Under Abdi Iley’s rule, the sort of dissent or outspokenness Mustafa was known for was dealt with ruthlessly, as political opponents were often murdered. If they lived abroad, reprisals would be carried out against their relatives. Abdi Iley’s regional paramilitary force, the Liyu Police enforced his will, carrying out atrocities against families suspected of harboring grievances against his leadership. Over the past decade, this domestic policy has led to a mass exodus of government critics and critical thinkers. Exile is the only option because detention is unbearable. The horrific conditions that the state’s detained inmates live in was documented by a recent Human Rights Watch report on a Liyu Police run prison in Jigjiga, Jail Ogaden. Until the appointment of Abiy Ahmed as Prime Minister, successive Ethiopian federal leaderships rarely batted an eye in his direction. Abdi’s Liyu Police ran rampant in the region and in neighboring Oromia, while independent media outlets and rights organizations were prohibited access to the region.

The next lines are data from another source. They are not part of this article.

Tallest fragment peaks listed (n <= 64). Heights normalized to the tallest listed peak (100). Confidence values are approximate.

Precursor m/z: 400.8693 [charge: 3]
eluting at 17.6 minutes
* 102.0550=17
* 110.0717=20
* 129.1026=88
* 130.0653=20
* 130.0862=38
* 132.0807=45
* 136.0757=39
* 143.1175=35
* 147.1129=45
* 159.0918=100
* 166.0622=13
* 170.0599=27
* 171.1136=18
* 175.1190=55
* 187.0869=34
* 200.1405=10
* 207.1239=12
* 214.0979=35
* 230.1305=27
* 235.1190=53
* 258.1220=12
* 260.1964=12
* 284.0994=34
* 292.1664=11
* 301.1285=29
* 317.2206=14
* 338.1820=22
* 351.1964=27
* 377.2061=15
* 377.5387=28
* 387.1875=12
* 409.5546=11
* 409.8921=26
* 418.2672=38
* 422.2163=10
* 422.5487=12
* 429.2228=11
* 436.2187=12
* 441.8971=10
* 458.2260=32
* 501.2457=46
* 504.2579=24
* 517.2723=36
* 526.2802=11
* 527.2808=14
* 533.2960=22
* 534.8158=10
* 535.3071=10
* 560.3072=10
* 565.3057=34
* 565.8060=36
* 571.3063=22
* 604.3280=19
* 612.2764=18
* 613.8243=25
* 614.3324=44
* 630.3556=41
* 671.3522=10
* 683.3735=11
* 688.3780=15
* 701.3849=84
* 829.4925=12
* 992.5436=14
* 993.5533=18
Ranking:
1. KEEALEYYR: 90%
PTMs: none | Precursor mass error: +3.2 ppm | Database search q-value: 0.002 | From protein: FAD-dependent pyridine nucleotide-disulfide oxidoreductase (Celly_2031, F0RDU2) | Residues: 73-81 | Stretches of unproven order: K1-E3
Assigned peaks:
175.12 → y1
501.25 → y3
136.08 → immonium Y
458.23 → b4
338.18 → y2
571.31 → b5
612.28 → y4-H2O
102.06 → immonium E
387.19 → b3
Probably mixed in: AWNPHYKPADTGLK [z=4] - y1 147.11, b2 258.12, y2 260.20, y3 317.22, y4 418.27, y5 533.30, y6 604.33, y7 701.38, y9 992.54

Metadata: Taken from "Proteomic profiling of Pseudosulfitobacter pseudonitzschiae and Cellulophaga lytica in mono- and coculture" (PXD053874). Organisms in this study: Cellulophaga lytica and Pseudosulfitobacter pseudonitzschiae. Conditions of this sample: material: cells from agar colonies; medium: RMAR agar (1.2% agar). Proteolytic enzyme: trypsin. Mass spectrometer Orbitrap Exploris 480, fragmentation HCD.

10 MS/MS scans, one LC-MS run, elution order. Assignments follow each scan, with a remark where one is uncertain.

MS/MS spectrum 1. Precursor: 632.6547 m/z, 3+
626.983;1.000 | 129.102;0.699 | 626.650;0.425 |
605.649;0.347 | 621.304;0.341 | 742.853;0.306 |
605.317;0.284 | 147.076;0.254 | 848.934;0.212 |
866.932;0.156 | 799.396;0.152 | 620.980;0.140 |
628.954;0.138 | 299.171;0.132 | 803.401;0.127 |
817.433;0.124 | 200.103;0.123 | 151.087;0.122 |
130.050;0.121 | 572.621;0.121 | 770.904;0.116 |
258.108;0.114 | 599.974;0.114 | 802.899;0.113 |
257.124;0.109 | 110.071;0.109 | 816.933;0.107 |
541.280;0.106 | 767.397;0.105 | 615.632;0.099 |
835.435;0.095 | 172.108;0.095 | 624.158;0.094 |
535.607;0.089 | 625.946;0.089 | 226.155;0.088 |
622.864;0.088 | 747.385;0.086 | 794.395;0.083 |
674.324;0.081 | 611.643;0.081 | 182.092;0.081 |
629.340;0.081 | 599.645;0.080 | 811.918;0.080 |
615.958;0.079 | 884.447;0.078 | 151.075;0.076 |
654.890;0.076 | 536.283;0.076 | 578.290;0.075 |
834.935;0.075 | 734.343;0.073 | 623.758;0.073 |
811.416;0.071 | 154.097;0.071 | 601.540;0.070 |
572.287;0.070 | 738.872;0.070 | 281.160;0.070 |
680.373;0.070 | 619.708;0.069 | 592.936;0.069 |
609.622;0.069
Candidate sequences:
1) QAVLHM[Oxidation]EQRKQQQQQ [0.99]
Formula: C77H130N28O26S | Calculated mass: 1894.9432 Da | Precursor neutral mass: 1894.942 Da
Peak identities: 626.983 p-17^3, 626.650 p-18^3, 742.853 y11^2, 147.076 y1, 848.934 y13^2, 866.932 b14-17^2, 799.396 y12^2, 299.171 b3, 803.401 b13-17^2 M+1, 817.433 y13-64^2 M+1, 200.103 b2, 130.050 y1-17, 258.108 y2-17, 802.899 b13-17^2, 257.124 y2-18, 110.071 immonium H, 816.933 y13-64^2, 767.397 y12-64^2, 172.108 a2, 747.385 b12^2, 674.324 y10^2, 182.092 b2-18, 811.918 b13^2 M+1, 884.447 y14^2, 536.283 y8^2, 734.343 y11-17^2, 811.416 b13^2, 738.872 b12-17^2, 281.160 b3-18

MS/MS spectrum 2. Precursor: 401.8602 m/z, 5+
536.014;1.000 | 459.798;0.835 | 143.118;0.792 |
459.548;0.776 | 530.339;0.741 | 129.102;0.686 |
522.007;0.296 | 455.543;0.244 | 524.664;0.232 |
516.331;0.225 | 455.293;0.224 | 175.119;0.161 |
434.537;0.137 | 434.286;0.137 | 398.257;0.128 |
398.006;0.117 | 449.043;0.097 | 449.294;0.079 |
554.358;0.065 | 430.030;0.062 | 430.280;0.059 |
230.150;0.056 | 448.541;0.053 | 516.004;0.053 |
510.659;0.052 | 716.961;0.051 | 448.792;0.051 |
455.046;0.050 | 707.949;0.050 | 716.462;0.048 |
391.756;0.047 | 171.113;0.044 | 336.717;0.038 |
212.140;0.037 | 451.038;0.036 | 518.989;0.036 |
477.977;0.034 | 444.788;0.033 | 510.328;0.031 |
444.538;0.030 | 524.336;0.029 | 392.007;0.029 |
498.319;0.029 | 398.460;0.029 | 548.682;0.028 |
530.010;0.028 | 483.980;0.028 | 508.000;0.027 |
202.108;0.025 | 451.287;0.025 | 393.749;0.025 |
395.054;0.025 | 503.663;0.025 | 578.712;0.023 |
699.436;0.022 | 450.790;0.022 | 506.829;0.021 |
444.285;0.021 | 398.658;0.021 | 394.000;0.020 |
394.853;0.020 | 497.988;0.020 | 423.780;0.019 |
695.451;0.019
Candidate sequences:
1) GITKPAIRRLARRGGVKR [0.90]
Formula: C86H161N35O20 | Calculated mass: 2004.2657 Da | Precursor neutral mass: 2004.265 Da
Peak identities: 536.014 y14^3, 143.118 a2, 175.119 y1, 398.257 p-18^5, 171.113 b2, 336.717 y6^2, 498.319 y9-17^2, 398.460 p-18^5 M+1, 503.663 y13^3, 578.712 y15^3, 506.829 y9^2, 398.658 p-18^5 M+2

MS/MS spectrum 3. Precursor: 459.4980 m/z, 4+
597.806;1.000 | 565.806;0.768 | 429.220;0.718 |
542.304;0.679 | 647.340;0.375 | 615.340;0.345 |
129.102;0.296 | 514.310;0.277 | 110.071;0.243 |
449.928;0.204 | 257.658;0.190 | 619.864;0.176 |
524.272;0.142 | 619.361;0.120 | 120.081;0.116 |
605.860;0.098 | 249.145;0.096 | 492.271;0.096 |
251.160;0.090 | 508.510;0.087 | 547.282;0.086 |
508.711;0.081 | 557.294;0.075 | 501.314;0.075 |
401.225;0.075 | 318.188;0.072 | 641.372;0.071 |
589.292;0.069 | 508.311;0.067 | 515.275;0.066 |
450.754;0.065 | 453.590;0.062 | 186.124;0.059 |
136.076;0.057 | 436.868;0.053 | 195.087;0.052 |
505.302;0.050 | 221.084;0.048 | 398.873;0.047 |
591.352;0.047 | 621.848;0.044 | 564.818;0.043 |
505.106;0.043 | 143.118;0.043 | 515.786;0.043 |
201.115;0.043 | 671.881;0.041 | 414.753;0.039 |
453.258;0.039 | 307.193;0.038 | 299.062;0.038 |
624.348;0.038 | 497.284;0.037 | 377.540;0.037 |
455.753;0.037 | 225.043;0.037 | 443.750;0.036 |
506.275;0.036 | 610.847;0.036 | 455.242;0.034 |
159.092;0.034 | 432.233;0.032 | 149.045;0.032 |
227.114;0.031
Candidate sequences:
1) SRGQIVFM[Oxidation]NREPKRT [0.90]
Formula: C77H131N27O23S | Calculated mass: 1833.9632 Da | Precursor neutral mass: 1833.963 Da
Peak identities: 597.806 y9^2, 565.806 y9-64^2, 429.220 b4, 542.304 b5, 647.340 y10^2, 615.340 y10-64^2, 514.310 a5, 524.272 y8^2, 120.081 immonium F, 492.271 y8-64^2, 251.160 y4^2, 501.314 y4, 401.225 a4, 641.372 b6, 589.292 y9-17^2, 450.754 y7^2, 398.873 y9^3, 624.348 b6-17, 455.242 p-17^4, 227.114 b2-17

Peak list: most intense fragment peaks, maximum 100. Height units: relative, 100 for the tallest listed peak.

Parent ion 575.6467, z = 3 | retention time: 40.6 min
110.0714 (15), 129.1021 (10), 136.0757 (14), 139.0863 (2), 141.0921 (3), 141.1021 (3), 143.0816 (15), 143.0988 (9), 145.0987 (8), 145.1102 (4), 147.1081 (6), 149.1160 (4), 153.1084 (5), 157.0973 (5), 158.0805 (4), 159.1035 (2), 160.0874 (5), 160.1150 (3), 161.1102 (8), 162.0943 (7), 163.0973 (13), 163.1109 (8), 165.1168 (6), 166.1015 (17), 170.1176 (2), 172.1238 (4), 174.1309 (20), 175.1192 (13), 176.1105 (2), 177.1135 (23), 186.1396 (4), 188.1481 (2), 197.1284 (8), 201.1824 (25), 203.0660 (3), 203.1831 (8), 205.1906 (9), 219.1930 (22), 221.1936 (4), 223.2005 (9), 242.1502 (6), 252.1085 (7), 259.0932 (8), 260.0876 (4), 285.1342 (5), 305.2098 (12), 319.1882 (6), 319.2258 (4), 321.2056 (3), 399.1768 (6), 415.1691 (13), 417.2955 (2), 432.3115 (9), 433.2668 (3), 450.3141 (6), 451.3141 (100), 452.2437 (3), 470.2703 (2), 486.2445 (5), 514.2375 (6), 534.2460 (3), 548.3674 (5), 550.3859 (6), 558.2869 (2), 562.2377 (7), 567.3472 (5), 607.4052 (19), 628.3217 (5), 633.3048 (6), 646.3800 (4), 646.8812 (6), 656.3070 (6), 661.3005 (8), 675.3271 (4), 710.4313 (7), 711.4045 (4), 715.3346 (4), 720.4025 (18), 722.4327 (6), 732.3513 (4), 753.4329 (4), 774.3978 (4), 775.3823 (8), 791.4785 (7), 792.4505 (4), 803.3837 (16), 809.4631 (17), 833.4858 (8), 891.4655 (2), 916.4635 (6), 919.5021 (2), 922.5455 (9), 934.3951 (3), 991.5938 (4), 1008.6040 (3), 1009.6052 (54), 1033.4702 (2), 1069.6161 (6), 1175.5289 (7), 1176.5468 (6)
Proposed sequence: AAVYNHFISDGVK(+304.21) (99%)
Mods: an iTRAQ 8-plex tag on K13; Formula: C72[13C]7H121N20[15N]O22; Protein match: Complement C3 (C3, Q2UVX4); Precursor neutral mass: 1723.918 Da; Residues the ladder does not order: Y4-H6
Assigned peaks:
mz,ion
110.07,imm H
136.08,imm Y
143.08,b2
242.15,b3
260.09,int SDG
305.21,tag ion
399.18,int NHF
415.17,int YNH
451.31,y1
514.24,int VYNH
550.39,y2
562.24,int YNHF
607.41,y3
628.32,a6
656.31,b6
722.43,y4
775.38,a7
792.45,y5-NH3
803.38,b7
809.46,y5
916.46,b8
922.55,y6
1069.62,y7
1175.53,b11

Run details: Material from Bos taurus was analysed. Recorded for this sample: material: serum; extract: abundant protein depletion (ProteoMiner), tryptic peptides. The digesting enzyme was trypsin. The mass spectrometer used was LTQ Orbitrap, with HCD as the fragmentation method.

In two years, the tables have turned as a long-suffering victim of the region’s oppressive policies now stands to take over the office of President at least until regional elections scheduled for 2020 are held. In a region known for its being an information black hole of sorts where rampant human rights violations and institutional killings are common, the rise of a human rights advocate to the Presidency is clearly welcomed.
Zecharias Zelalem is a writer and journalist tackling sports and politics. He’s also a contributor for Addis Standard and Ethiosports.